My interview with Li Wangyang

Lam Kin-seng - Guangzhou Correspondent, Cable TV News

[中文] [Jul 2012 - The Journalist] Li Wangyang was not a familiar name to me. Nor one of any significance. I had come across it occasionally during previous human rights researches. That's it.

Cable TV news Guangzhou correspondent Lam Kin-seng (right) with
LiWang-yang (left). (Provided by Lam Kin-seng)
About a month before the 23rd anniversary of the June 4 Tiananmen massacre I was fully involved in reporting the fourth anniversary of the Sichuan earthquake and other story ideas. Of course I had not forgotten June 4 and had been thinking of story ideas related to it. But it was a topic somewhat distant for a Guangzhou correspondent. I was guessing that colleagues in Beijing would be filing some June 4 stories.

Then late one April night a friend talked to me about Li's situation and asked if I was interested in interviewing the dissident. Sure, I told him, but it would also depend on the timing.

Li was in hospital under heavy guard. Security would be stepped up as June 4 approached. That made the hospital an impossible choice for an interview.

After confirming Li had agreed to be interviewed, I went through various stopovers - from Guangzhou via Hengyang, Hunan - to reach Shaoyang. Credit must go to friends in Shaoyang for making the arrangements. Then over dinner I specified to them the materials - especially the documents - I would need to shoot.

Time was tight so I spent the night in a hotel to take footages of all documents and materials. I also prepared a back-up copy in the camera. I repeatedly urged Li's friend to bring the activist to the hotel before 8 am.

This minimised the risk of any incident as experience informed me that 4-6 am was when the guards were least vigilant. The guards would not be so diligent to arrive at the hospital before 9 am.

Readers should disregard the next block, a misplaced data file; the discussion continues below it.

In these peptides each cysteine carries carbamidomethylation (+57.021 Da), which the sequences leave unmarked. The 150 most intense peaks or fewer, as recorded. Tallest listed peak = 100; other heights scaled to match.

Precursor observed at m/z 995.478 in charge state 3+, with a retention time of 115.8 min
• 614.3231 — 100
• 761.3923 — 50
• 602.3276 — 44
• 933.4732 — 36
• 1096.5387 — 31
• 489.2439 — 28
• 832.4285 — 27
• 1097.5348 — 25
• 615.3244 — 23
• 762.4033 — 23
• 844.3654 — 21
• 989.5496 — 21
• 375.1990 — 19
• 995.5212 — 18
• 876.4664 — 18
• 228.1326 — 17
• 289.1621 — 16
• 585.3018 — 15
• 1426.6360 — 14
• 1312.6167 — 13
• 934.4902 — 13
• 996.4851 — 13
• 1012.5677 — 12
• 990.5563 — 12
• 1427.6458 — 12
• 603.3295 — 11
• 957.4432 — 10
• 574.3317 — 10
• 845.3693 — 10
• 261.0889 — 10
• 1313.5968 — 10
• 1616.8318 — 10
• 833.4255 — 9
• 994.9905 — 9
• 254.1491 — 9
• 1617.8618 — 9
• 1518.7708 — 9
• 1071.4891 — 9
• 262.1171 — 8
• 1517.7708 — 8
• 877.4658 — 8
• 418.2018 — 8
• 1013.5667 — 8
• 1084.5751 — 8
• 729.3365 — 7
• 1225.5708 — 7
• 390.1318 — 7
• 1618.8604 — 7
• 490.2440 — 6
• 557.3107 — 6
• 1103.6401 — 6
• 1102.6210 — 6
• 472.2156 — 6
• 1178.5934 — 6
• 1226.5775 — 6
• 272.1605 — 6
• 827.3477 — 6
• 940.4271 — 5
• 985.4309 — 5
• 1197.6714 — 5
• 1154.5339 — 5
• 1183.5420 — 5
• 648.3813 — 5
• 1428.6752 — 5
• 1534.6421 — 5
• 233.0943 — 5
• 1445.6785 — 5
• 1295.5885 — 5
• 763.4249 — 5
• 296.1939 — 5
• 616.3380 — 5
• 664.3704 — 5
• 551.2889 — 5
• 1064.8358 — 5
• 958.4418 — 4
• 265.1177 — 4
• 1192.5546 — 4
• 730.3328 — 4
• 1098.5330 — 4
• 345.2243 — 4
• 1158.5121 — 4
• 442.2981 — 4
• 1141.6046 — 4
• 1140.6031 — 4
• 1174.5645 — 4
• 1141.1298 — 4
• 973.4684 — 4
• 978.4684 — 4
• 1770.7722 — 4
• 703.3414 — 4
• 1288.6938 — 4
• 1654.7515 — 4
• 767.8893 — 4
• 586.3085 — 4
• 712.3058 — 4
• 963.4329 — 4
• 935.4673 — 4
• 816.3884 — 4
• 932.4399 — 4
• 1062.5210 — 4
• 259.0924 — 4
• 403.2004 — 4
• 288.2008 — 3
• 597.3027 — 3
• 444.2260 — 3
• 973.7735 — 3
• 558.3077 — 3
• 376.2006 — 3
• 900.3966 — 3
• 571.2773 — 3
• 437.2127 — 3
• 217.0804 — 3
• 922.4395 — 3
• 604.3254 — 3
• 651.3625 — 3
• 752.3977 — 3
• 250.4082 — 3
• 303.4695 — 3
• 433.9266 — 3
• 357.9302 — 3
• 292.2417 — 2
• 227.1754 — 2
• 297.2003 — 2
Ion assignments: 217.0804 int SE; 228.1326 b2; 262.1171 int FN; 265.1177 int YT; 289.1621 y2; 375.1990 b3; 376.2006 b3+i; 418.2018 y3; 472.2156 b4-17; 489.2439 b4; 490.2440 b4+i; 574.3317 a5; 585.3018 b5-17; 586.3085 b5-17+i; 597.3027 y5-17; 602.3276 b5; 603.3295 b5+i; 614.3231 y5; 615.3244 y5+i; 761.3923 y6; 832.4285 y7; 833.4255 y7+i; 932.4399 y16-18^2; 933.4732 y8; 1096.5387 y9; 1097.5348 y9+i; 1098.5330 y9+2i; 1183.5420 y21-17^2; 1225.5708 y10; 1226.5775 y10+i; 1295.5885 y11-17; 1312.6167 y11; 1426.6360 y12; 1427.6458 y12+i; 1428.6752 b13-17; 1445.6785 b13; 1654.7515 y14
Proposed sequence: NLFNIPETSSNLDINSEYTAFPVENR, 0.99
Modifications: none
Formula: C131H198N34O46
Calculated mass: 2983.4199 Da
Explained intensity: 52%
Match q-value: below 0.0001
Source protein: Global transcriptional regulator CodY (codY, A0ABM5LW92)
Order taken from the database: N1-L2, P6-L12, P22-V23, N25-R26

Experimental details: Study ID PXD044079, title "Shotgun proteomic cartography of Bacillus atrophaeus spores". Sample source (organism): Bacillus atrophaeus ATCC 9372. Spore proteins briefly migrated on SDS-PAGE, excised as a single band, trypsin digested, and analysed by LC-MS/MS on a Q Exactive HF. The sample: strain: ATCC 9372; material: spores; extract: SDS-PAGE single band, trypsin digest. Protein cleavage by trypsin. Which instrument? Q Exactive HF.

The next morning, sharp at 8 am there was a knock on my room door. By then I had been waiting for two hours. Li was guided in by his friends. I urged everyone in the room to switch off their mobile phones. Li had lost both sight and hearing. I wrote questions on his palm with my fingers. It was a time-consuming process. Fortunately Li had a clearer mind than I imagined so he had no difficulty understanding my questions. The words recorded were concise and not repetitive.

To my surprise Li had a good knowledge of the democratic development outside China. The following was not broadcast: "Even the Burmese military leaders have given up one-party autocracy to proceed towards a democratic society. The whole Eastern Europe, Russia, and a lot more, have all abandoned one-party autocracy. They are all democratic societies now."

I could hardly imagine how he - with all his physical disabilities – could manage to have such a clear grasp of the world politics. While it showed his younger sister and other comrades have fed him with much information, how much time did it take to relay all these messages to a blind and deaf elderly man? I was grateful, yet sad. When Li talked about the tortures inflicted on him in prison, especially the abuses in the small-sized cell, tears welled up in my eyes.

I had never cried in front of my interviewees in all my years of reporting. This time I just could not hold.

Towards the end of the interview, two friends of Li joined us, telling us the guards had discovered that Li had left the hospital. I spent the last 10 minutes with Li asking him: "Do you have any words for Hong Kong people?"